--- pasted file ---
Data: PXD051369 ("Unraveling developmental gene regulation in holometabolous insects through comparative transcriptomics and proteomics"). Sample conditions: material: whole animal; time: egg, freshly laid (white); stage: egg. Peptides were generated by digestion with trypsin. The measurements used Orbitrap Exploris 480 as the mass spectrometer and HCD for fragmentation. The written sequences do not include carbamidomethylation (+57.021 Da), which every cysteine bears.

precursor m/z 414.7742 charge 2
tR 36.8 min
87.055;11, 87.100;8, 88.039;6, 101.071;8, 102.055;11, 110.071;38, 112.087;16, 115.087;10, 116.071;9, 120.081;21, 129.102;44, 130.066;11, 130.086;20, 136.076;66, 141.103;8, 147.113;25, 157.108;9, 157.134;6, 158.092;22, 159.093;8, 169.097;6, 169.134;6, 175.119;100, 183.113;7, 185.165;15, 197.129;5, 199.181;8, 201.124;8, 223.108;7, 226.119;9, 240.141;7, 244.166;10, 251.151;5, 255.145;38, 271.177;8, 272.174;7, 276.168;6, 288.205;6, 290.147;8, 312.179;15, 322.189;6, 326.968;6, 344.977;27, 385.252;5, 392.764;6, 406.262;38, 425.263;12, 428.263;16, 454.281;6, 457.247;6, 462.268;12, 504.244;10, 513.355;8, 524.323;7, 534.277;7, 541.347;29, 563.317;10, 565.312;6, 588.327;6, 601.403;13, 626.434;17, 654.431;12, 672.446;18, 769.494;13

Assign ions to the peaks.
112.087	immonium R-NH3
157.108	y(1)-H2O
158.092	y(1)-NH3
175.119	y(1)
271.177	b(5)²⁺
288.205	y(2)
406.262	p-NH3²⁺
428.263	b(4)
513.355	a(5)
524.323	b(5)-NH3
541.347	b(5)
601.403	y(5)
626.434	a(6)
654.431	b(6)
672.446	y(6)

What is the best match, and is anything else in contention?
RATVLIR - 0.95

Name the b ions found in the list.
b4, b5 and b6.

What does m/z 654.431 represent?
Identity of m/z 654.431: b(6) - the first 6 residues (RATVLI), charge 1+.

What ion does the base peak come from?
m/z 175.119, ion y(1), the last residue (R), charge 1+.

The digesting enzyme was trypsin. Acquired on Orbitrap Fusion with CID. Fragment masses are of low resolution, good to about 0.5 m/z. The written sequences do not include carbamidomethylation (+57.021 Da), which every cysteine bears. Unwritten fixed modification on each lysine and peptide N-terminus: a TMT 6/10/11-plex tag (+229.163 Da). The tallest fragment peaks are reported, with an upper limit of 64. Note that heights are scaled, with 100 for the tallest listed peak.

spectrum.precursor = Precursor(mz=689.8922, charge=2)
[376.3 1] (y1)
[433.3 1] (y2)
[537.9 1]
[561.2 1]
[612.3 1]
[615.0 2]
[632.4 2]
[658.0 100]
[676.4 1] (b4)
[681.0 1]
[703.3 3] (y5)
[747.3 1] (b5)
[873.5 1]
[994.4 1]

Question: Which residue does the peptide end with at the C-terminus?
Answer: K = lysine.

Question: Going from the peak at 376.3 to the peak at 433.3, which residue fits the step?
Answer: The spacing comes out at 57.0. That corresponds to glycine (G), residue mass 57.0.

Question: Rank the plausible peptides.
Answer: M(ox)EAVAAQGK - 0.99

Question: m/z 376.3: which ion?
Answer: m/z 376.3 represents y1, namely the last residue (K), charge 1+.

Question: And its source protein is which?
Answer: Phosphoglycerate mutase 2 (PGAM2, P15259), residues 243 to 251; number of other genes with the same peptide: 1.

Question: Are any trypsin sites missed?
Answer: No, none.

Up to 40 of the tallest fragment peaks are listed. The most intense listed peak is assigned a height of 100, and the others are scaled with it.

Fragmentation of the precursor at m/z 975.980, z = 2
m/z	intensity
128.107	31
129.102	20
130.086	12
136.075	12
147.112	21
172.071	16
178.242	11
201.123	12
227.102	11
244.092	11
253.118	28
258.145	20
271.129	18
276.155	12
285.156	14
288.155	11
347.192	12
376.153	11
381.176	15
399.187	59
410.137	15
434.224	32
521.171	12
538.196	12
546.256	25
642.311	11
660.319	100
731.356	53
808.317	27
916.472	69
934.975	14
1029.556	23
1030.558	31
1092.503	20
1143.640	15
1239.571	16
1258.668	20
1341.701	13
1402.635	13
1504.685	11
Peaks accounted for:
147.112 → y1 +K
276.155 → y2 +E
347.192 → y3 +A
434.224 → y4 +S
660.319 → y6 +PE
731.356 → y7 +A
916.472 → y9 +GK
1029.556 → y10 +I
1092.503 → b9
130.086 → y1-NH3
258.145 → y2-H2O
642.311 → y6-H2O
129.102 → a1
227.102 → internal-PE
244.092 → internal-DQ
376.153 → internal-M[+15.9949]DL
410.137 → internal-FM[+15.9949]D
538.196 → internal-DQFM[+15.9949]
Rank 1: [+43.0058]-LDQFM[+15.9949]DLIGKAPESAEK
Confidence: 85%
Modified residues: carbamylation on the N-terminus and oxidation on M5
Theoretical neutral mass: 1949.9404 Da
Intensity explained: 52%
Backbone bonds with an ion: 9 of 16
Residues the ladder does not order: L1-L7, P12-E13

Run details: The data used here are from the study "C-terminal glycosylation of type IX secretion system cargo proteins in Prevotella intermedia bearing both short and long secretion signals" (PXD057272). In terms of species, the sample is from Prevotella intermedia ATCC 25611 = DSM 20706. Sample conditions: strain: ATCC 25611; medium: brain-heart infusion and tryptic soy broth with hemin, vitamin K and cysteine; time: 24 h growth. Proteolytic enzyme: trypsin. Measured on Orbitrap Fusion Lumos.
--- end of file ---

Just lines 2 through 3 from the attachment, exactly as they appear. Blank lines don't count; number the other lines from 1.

precursor m/z 414.7742 charge 2
tR 36.8 min